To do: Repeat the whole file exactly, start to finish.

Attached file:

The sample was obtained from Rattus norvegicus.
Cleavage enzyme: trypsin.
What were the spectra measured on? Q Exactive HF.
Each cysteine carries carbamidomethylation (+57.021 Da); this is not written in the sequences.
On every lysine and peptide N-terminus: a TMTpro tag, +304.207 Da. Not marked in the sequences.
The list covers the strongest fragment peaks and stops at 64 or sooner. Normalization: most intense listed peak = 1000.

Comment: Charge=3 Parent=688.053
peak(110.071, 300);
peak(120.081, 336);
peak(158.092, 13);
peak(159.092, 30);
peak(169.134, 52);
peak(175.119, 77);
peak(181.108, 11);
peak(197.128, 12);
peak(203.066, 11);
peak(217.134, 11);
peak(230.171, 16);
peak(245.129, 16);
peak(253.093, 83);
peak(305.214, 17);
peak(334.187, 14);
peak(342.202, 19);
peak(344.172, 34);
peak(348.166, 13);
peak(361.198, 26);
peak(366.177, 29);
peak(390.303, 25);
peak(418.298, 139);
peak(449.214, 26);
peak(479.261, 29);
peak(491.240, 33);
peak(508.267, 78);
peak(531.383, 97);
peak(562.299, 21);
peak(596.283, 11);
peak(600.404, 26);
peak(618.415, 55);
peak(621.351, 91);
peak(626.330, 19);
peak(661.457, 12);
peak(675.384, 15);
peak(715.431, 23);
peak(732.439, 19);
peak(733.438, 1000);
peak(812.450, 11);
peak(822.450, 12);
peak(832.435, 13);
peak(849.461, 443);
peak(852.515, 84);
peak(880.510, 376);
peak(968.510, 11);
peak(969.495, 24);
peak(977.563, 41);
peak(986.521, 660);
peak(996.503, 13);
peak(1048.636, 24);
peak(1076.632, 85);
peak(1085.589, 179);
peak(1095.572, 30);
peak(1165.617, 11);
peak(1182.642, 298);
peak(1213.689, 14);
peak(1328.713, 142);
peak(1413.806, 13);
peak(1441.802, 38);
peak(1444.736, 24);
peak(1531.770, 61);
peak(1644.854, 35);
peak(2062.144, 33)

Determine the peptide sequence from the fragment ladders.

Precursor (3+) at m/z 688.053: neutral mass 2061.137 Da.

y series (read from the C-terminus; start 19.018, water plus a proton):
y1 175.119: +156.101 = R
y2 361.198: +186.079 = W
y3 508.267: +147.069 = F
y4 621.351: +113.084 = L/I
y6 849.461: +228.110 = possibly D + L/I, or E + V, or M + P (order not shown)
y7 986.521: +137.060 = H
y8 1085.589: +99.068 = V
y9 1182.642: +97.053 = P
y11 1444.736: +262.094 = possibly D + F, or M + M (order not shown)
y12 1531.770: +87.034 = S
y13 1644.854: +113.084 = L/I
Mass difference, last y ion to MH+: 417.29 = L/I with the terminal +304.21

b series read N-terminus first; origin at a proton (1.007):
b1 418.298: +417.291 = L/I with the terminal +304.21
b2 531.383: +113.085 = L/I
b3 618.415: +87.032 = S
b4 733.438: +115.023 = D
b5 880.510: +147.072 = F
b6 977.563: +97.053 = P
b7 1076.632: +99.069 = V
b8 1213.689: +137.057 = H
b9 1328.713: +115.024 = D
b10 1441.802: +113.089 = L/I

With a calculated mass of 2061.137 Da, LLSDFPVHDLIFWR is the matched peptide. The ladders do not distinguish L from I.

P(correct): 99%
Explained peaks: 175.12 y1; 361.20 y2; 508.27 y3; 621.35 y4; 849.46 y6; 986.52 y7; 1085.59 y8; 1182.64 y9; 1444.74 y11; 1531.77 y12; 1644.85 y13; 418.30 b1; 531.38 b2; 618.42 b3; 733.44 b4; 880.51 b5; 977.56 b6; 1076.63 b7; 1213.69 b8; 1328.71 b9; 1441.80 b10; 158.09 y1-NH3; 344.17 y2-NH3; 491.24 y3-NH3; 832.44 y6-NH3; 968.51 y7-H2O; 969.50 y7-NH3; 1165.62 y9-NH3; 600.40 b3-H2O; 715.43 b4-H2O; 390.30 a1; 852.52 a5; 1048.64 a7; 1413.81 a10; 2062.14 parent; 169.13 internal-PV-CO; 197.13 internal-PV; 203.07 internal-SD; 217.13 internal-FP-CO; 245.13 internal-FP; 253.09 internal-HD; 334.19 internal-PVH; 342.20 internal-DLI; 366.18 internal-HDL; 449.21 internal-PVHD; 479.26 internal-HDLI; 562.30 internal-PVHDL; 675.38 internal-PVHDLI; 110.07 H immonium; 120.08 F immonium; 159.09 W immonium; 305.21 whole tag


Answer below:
The sample was obtained from Rattus norvegicus.
Cleavage enzyme: trypsin.
What were the spectra measured on? Q Exactive HF.
Each cysteine carries carbamidomethylation (+57.021 Da); this is not written in the sequences.
On every lysine and peptide N-terminus: a TMTpro tag, +304.207 Da. Not marked in the sequences.
The list covers the strongest fragment peaks and stops at 64 or sooner. Normalization: most intense listed peak = 1000.

Comment: Charge=3 Parent=688.053
peak(110.071, 300);
peak(120.081, 336);
peak(158.092, 13);
peak(159.092, 30);
peak(169.134, 52);
peak(175.119, 77);
peak(181.108, 11);
peak(197.128, 12);
peak(203.066, 11);
peak(217.134, 11);
peak(230.171, 16);
peak(245.129, 16);
peak(253.093, 83);
peak(305.214, 17);
peak(334.187, 14);
peak(342.202, 19);
peak(344.172, 34);
peak(348.166, 13);
peak(361.198, 26);
peak(366.177, 29);
peak(390.303, 25);
peak(418.298, 139);
peak(449.214, 26);
peak(479.261, 29);
peak(491.240, 33);
peak(508.267, 78);
peak(531.383, 97);
peak(562.299, 21);
peak(596.283, 11);
peak(600.404, 26);
peak(618.415, 55);
peak(621.351, 91);
peak(626.330, 19);
peak(661.457, 12);
peak(675.384, 15);
peak(715.431, 23);
peak(732.439, 19);
peak(733.438, 1000);
peak(812.450, 11);
peak(822.450, 12);
peak(832.435, 13);
peak(849.461, 443);
peak(852.515, 84);
peak(880.510, 376);
peak(968.510, 11);
peak(969.495, 24);
peak(977.563, 41);
peak(986.521, 660);
peak(996.503, 13);
peak(1048.636, 24);
peak(1076.632, 85);
peak(1085.589, 179);
peak(1095.572, 30);
peak(1165.617, 11);
peak(1182.642, 298);
peak(1213.689, 14);
peak(1328.713, 142);
peak(1413.806, 13);
peak(1441.802, 38);
peak(1444.736, 24);
peak(1531.770, 61);
peak(1644.854, 35);
peak(2062.144, 33)

Determine the peptide sequence from the fragment ladders.

Precursor (3+) at m/z 688.053: neutral mass 2061.137 Da.

y series (read from the C-terminus; start 19.018, water plus a proton):
y1 175.119: +156.101 = R
y2 361.198: +186.079 = W
y3 508.267: +147.069 = F
y4 621.351: +113.084 = L/I
y6 849.461: +228.110 = possibly D + L/I, or E + V, or M + P (order not shown)
y7 986.521: +137.060 = H
y8 1085.589: +99.068 = V
y9 1182.642: +97.053 = P
y11 1444.736: +262.094 = possibly D + F, or M + M (order not shown)
y12 1531.770: +87.034 = S
y13 1644.854: +113.084 = L/I
Mass difference, last y ion to MH+: 417.29 = L/I with the terminal +304.21

b series read N-terminus first; origin at a proton (1.007):
b1 418.298: +417.291 = L/I with the terminal +304.21
b2 531.383: +113.085 = L/I
b3 618.415: +87.032 = S
b4 733.438: +115.023 = D
b5 880.510: +147.072 = F
b6 977.563: +97.053 = P
b7 1076.632: +99.069 = V
b8 1213.689: +137.057 = H
b9 1328.713: +115.024 = D
b10 1441.802: +113.089 = L/I

With a calculated mass of 2061.137 Da, LLSDFPVHDLIFWR is the matched peptide. The ladders do not distinguish L from I.

P(correct): 99%
Explained peaks: 175.12 y1; 361.20 y2; 508.27 y3; 621.35 y4; 849.46 y6; 986.52 y7; 1085.59 y8; 1182.64 y9; 1444.74 y11; 1531.77 y12; 1644.85 y13; 418.30 b1; 531.38 b2; 618.42 b3; 733.44 b4; 880.51 b5; 977.56 b6; 1076.63 b7; 1213.69 b8; 1328.71 b9; 1441.80 b10; 158.09 y1-NH3; 344.17 y2-NH3; 491.24 y3-NH3; 832.44 y6-NH3; 968.51 y7-H2O; 969.50 y7-NH3; 1165.62 y9-NH3; 600.40 b3-H2O; 715.43 b4-H2O; 390.30 a1; 852.52 a5; 1048.64 a7; 1413.81 a10; 2062.14 parent; 169.13 internal-PV-CO; 197.13 internal-PV; 203.07 internal-SD; 217.13 internal-FP-CO; 245.13 internal-FP; 253.09 internal-HD; 334.19 internal-PVH; 342.20 internal-DLI; 366.18 internal-HDL; 449.21 internal-PVHD; 479.26 internal-HDLI; 562.30 internal-PVHDL; 675.38 internal-PVHDLI; 110.07 H immonium; 120.08 F immonium; 159.09 W immonium; 305.21 whole tag